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Mr Carlson does not like what many physicians do and, I suspect, does not think highly of many physicians. He wonders whether most persons are better or worse off for having consulted doctors who try to relieve the symptoms of disease but ignore the causes. He cites some statistics about the removal of normal ovaries and mentions the ill effects that have been reported to follow use of drugs such as chloramphenicol, isoproterenol, and thalidomide. Medical treatment, he comments, is judged without reference to the outcome for the patient. He finds the modern hospital the unhealthiest place around, because it lacks fresh air, sunshine, nutritious food, and opportunities for recreation and exercise.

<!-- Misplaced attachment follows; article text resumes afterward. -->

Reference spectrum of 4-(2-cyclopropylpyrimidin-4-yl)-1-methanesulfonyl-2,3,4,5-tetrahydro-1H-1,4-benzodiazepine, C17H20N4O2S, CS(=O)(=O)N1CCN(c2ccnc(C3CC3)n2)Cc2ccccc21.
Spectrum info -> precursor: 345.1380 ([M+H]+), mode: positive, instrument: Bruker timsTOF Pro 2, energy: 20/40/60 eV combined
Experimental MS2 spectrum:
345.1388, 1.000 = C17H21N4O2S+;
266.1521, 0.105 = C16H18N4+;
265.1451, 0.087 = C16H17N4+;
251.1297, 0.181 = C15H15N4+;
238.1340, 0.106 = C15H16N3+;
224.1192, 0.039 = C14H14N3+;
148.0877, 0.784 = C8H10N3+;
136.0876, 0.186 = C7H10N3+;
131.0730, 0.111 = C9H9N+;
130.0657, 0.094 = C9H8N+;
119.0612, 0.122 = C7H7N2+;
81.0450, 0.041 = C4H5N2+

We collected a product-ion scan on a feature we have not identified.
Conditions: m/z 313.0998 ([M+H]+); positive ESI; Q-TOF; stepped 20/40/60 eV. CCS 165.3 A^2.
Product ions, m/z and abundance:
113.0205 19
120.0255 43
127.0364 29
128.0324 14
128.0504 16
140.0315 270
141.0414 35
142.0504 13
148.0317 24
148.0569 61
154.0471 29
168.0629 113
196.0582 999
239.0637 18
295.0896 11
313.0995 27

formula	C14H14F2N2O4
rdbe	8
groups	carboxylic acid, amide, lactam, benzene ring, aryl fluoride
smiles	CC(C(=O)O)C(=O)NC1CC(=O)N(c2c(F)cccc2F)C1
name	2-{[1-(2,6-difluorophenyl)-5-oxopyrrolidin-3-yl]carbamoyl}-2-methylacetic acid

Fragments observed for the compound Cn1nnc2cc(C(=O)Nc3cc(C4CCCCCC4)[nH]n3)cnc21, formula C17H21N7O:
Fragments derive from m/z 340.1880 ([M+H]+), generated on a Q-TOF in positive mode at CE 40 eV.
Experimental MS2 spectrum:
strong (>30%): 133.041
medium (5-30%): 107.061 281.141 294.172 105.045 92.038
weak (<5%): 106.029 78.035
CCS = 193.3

The key to health, as Mr Carlson conceives it, lies in the relationship between human beings and their environment. The medicine of today pits man against a hostile world. It cannot manage the environmental insults that threaten him.
Greenberg HB. The End of Medicine. JAMA. 1976;235(2):210–211. doi:10.1001/jama.1976.03260280058034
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